Completing refloat of Suez Canal ship won't be easy: Boskalis CEOVideo appears to show Ever Given's stern swung towards canal bank: social media

The SCA has said it can accelerate convoys through the canal once the Ever Given is freed.

“We have movement, which is good news. But I wouldn’t say it’s a piece of cake now,” Peter Berdowski, the CEO of Smit Salvage’s parent company Boskalis, told Dutch public radio.

High pressure water would be injected under the bow of the ship to remove sand and clay but if that was unsuccessful, containers might have to be removed from the ship, which would cause a considerable delay, he said.

A source involved in the salvage operation told Reuters on Monday they were re-ballasting the ship and expect that with a favorable tide, cargo will not need to be removed.

“The good news is she’s moved. But she is still stuck in the mud. A second large anchor-handling tug will arrive this morning. Hopefully they will be able to pull her free.”

The ship’s technical manager Bernhard Schulte Shipmanagement (BSM) said operations to ensure the vessel is completely refloated were still ongoing.

Graphic: Ever Given contained vessel refloated, but massive ship jam remains at Suez Canal -

Reuters Graphic

CHEERS ERUPT, CRUDE PRICES FALL

Video posted on social media appeared to show the ship had swung around, opening space in the canal. Other footage, which could not be immediately verified by Reuters, included cheering and ships’ horns sounding in celebration.

Crude oil prices fell after news of progress in refloating the ship, with Brent crude down by $1 per barrel to $63.67. Shares of Taiwan-listed Evergreen Marine Corp - the vessel’s lessor - rose 3.3%.

About 15% of world shipping traffic transits the Suez Canal, which is a key source of foreign currency revenue for Egypt. The current stoppage is costing the canal $14-$15 million a day.Slideshow ( 3 images )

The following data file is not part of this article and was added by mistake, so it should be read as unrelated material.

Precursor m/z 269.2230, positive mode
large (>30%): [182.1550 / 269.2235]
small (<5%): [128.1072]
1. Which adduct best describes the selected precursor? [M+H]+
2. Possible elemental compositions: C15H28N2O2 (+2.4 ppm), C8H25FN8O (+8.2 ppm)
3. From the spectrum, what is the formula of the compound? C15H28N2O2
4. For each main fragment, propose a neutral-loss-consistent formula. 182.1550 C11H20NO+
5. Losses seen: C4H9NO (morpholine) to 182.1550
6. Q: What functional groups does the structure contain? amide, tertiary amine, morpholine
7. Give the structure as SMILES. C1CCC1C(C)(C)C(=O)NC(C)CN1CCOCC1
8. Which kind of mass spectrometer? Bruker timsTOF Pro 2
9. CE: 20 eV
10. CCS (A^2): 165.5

Shipping rates for oil product tankers nearly doubled after the ship became stranded, and the blockage has disrupted global supply chains, threatening costly delays for companies already dealing with COVID-19 restrictions.

Some shippers rerouted their cargoes around the Cape of Good Hope, adding about two weeks to journeys and extra fuel costs.

A note from A.P. Moeller Maersk seen by Reuters said it had so far redirected 15 vessels around the Cape after calculating that the journey would be equal to the current delay of sailing to Suez and queuing.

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Egypt

EU launches a new agenda for the Mediterranean

EU Reporter Correspondent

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Today (9 February) Olivér Várhelyi, European Commissioner for Neighbourhood presented a relaunch of the EU’s strategic partnership with the EU’s “Southern Neighbourhood” called “a  new agenda for the Mediterranean”. 

The new agenda includes a dedicated Economic and Investment Plan to spur the long-term socio-economic recovery in the Southern neighbourhood. Under the new EU's Neighbourhood, Development and International Cooperation Instrument (NDICI), up to €7 billion for the period 2021-2027 would be allocated to its implementation, which aims to mobilise up to €30 billion in private and public investment in the region in the next decade.